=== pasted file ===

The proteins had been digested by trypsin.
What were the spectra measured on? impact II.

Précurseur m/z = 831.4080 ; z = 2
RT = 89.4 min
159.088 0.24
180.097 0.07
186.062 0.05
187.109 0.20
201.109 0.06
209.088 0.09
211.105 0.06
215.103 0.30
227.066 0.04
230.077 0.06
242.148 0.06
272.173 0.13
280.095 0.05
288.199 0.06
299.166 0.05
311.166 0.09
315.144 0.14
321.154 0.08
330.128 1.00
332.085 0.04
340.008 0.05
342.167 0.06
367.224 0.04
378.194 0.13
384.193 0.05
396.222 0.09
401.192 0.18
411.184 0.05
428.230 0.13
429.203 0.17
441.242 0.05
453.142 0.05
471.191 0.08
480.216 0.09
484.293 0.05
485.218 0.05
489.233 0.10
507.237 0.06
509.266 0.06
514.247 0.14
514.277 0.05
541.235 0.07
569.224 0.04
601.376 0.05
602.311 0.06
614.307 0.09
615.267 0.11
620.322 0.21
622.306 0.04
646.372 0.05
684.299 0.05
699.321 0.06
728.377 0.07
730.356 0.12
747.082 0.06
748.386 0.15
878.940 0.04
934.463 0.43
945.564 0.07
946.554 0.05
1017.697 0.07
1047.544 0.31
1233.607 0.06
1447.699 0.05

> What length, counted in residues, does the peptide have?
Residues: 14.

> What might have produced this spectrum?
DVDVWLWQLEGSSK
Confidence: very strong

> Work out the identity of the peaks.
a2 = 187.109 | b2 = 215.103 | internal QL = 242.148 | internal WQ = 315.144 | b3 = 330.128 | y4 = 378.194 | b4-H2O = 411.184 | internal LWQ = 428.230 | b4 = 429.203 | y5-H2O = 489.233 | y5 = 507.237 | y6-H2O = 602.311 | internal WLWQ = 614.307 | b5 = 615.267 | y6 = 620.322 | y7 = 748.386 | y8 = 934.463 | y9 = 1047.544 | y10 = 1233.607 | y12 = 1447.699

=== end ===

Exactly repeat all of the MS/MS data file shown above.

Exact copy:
The proteins had been digested by trypsin.
What were the spectra measured on? impact II.

Précurseur m/z = 831.4080 ; z = 2
RT = 89.4 min
159.088 0.24
180.097 0.07
186.062 0.05
187.109 0.20
201.109 0.06
209.088 0.09
211.105 0.06
215.103 0.30
227.066 0.04
230.077 0.06
242.148 0.06
272.173 0.13
280.095 0.05
288.199 0.06
299.166 0.05
311.166 0.09
315.144 0.14
321.154 0.08
330.128 1.00
332.085 0.04
340.008 0.05
342.167 0.06
367.224 0.04
378.194 0.13
384.193 0.05
396.222 0.09
401.192 0.18
411.184 0.05
428.230 0.13
429.203 0.17
441.242 0.05
453.142 0.05
471.191 0.08
480.216 0.09
484.293 0.05
485.218 0.05
489.233 0.10
507.237 0.06
509.266 0.06
514.247 0.14
514.277 0.05
541.235 0.07
569.224 0.04
601.376 0.05
602.311 0.06
614.307 0.09
615.267 0.11
620.322 0.21
622.306 0.04
646.372 0.05
684.299 0.05
699.321 0.06
728.377 0.07
730.356 0.12
747.082 0.06
748.386 0.15
878.940 0.04
934.463 0.43
945.564 0.07
946.554 0.05
1017.697 0.07
1047.544 0.31
1233.607 0.06
1447.699 0.05

> What length, counted in residues, does the peptide have?
Residues: 14.

> What might have produced this spectrum?
DVDVWLWQLEGSSK
Confidence: very strong

> Work out the identity of the peaks.
a2 = 187.109 | b2 = 215.103 | internal QL = 242.148 | internal WQ = 315.144 | b3 = 330.128 | y4 = 378.194 | b4-H2O = 411.184 | internal LWQ = 428.230 | b4 = 429.203 | y5-H2O = 489.233 | y5 = 507.237 | y6-H2O = 602.311 | internal WLWQ = 614.307 | b5 = 615.267 | y6 = 620.322 | y7 = 748.386 | y8 = 934.463 | y9 = 1047.544 | y10 = 1233.607 | y12 = 1447.699